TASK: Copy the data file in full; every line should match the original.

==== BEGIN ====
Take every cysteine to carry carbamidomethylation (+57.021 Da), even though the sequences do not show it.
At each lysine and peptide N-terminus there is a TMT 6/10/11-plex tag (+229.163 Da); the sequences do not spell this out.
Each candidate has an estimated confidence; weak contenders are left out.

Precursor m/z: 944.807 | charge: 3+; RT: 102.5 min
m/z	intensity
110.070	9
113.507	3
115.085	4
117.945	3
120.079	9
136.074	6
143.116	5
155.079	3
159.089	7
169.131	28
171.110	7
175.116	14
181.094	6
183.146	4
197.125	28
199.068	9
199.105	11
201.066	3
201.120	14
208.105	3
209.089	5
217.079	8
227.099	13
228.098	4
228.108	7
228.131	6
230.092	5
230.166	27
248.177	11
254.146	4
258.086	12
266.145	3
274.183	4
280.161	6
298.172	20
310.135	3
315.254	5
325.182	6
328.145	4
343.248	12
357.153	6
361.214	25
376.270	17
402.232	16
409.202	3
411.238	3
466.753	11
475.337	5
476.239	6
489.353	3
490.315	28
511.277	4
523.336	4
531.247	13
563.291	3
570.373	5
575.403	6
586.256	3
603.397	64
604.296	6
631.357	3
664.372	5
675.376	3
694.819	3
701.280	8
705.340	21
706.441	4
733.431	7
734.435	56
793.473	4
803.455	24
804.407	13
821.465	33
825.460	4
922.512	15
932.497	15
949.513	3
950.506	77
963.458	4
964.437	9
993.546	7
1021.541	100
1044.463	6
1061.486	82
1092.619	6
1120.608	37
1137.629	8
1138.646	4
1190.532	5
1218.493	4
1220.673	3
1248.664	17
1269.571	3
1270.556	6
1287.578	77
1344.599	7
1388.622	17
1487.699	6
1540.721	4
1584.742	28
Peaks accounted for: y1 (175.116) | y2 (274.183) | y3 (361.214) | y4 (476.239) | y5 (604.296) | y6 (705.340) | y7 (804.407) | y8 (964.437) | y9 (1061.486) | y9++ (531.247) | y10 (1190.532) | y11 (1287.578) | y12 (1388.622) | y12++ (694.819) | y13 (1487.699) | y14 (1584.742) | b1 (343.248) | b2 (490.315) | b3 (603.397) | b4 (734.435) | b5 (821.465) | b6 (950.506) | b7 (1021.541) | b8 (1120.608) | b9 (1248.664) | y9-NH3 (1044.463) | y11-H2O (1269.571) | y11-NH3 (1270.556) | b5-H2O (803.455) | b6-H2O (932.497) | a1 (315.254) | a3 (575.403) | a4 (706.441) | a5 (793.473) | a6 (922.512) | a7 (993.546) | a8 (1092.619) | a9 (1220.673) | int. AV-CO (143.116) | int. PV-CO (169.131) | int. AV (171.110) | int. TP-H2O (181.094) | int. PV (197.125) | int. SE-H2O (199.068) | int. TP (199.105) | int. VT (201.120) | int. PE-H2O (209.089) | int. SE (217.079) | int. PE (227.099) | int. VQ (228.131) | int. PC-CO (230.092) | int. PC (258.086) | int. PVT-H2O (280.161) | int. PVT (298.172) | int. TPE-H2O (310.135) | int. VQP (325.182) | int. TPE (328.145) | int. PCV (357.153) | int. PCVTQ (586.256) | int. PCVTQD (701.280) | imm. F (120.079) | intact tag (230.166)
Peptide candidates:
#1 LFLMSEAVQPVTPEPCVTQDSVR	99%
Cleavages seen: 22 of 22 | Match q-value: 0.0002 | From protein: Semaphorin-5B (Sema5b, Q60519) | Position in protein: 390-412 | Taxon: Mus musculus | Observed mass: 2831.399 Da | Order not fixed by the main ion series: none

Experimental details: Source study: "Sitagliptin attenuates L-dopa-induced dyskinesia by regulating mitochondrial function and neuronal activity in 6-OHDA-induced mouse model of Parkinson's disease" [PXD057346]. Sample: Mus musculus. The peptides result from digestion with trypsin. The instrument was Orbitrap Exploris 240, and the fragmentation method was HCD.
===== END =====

Take every cysteine to carry carbamidomethylation (+57.021 Da), even though the sequences do not show it.
At each lysine and peptide N-terminus there is a TMT 6/10/11-plex tag (+229.163 Da); the sequences do not spell this out.
Each candidate has an estimated confidence; weak contenders are left out.

Precursor m/z: 944.807 | charge: 3+; RT: 102.5 min
m/z	intensity
110.070	9
113.507	3
115.085	4
117.945	3
120.079	9
136.074	6
143.116	5
155.079	3
159.089	7
169.131	28
171.110	7
175.116	14
181.094	6
183.146	4
197.125	28
199.068	9
199.105	11
201.066	3
201.120	14
208.105	3
209.089	5
217.079	8
227.099	13
228.098	4
228.108	7
228.131	6
230.092	5
230.166	27
248.177	11
254.146	4
258.086	12
266.145	3
274.183	4
280.161	6
298.172	20
310.135	3
315.254	5
325.182	6
328.145	4
343.248	12
357.153	6
361.214	25
376.270	17
402.232	16
409.202	3
411.238	3
466.753	11
475.337	5
476.239	6
489.353	3
490.315	28
511.277	4
523.336	4
531.247	13
563.291	3
570.373	5
575.403	6
586.256	3
603.397	64
604.296	6
631.357	3
664.372	5
675.376	3
694.819	3
701.280	8
705.340	21
706.441	4
733.431	7
734.435	56
793.473	4
803.455	24
804.407	13
821.465	33
825.460	4
922.512	15
932.497	15
949.513	3
950.506	77
963.458	4
964.437	9
993.546	7
1021.541	100
1044.463	6
1061.486	82
1092.619	6
1120.608	37
1137.629	8
1138.646	4
1190.532	5
1218.493	4
1220.673	3
1248.664	17
1269.571	3
1270.556	6
1287.578	77
1344.599	7
1388.622	17
1487.699	6
1540.721	4
1584.742	28
Peaks accounted for: y1 (175.116) | y2 (274.183) | y3 (361.214) | y4 (476.239) | y5 (604.296) | y6 (705.340) | y7 (804.407) | y8 (964.437) | y9 (1061.486) | y9++ (531.247) | y10 (1190.532) | y11 (1287.578) | y12 (1388.622) | y12++ (694.819) | y13 (1487.699) | y14 (1584.742) | b1 (343.248) | b2 (490.315) | b3 (603.397) | b4 (734.435) | b5 (821.465) | b6 (950.506) | b7 (1021.541) | b8 (1120.608) | b9 (1248.664) | y9-NH3 (1044.463) | y11-H2O (1269.571) | y11-NH3 (1270.556) | b5-H2O (803.455) | b6-H2O (932.497) | a1 (315.254) | a3 (575.403) | a4 (706.441) | a5 (793.473) | a6 (922.512) | a7 (993.546) | a8 (1092.619) | a9 (1220.673) | int. AV-CO (143.116) | int. PV-CO (169.131) | int. AV (171.110) | int. TP-H2O (181.094) | int. PV (197.125) | int. SE-H2O (199.068) | int. TP (199.105) | int. VT (201.120) | int. PE-H2O (209.089) | int. SE (217.079) | int. PE (227.099) | int. VQ (228.131) | int. PC-CO (230.092) | int. PC (258.086) | int. PVT-H2O (280.161) | int. PVT (298.172) | int. TPE-H2O (310.135) | int. VQP (325.182) | int. TPE (328.145) | int. PCV (357.153) | int. PCVTQ (586.256) | int. PCVTQD (701.280) | imm. F (120.079) | intact tag (230.166)
Peptide candidates:
#1 LFLMSEAVQPVTPEPCVTQDSVR	99%
Cleavages seen: 22 of 22 | Match q-value: 0.0002 | From protein: Semaphorin-5B (Sema5b, Q60519) | Position in protein: 390-412 | Taxon: Mus musculus | Observed mass: 2831.399 Da | Order not fixed by the main ion series: none

Experimental details: Source study: "Sitagliptin attenuates L-dopa-induced dyskinesia by regulating mitochondrial function and neuronal activity in 6-OHDA-induced mouse model of Parkinson's disease" [PXD057346]. Sample: Mus musculus. The peptides result from digestion with trypsin. The instrument was Orbitrap Exploris 240, and the fragmentation method was HCD.